The communication indicated that people should use their smartphones and enter a link given, for which voters would fill in a form and be given a code to take to their nearby registration centers.
But how is the message being translated to local market sellers, is the issue, as three middle-aged and older women leaving a meeting, caught up with this paper, and expressed their concerns about what they heard regarding voters registering on the internet.
“I think those from the National Election Commission are playing fun with us because I don’t think they want us to vote. Why they will say we must go on the internet when some of us never go to school before to know about going on the internet? As for me, I am selling fire coal in the market,” says Ma. Ceedy Paul,
holding up her small phone, which she referred to as a button phone, she said:
“I have a button phone, and how will I go on the internet? My children are grown and living on their own, so how will they help me? Let the voting people bring back our old way of voting, like during Ma Ellen time, but I can’t lie to you, this other new way they bringing will not work,” she added.
Mary Diggs, another lady, said she does not know the difference between the internet and the ‘net’ they use to fish because she keeps hearing people saying going on the net.
“What kind of net the voting people talking about? Is it the net we can use to fish or the knife we can use to cut potato greens? I never go to school to know anything about going on net, so let the voting people bring our old way of voting back, the same way we use to vote during ma Ellen time if they want us to vote,” she said.
Martha Henries, an older lady, said she did not go to school and does not know anything about going on the internet.
“If the voting house people do not want us to vote, they must come out and say it, because this other they bringing, will make plenty of us to not vote. I do not know book [not educated] before I will know about internet palava. If the government people want for us to register to vote, let them allow us to carry our old voter registration cards to the old place we voted before for them to give us new ones,” she said.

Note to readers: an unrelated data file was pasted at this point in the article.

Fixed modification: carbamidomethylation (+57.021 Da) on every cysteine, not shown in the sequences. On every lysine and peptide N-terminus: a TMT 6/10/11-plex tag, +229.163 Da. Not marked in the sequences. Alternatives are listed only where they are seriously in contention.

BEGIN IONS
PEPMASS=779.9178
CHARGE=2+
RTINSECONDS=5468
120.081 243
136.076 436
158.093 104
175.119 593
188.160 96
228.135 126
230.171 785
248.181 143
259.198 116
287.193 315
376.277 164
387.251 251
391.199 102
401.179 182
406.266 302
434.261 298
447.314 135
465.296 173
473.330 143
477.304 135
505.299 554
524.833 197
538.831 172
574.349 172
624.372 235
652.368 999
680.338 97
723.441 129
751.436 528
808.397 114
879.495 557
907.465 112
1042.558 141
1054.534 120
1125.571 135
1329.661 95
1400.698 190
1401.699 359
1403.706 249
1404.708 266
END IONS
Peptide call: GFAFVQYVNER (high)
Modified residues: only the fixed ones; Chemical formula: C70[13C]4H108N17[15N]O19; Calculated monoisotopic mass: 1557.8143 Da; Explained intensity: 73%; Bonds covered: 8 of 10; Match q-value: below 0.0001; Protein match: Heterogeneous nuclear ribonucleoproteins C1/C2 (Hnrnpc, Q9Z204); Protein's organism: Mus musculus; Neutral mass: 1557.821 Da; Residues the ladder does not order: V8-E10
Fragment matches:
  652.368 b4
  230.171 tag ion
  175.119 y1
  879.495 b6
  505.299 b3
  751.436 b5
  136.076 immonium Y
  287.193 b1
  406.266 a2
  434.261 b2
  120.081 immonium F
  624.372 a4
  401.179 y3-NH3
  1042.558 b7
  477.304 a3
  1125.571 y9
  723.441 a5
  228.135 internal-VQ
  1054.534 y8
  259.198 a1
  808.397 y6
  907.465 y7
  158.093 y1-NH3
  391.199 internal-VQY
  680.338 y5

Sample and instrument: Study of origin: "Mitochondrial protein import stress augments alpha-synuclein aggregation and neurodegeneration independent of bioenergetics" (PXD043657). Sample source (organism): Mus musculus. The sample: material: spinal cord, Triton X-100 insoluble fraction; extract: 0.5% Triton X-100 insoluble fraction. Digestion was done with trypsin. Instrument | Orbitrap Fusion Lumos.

This paper visited registration centers in Montserrado County and realized many were overcrowded, and people were given numbers to be called by turn.
Interestingly, at a Center on Capitol By-Pass, a youth who had registered online held up his phone and called out to the NEC workers to get his code but was ignored: “Here is my code from online. I am giving you people and you are not paying attention to me, so why did I registered online when I will have to stand on this long line?” he said.
But nobody from NEC took his online code from him, while others were complaining about getting big numbers like 105, 106, and onward 110.
In last year, the biometric voter registration process was condemned the moment it was introduced by NEC in 2022. In September 2022, NEC chairperson, Davidetta Browne Lansanah, said at a press conference, that over the period of one year, efforts had been made to transition from OMR registration to biometric technology for the registration of voters.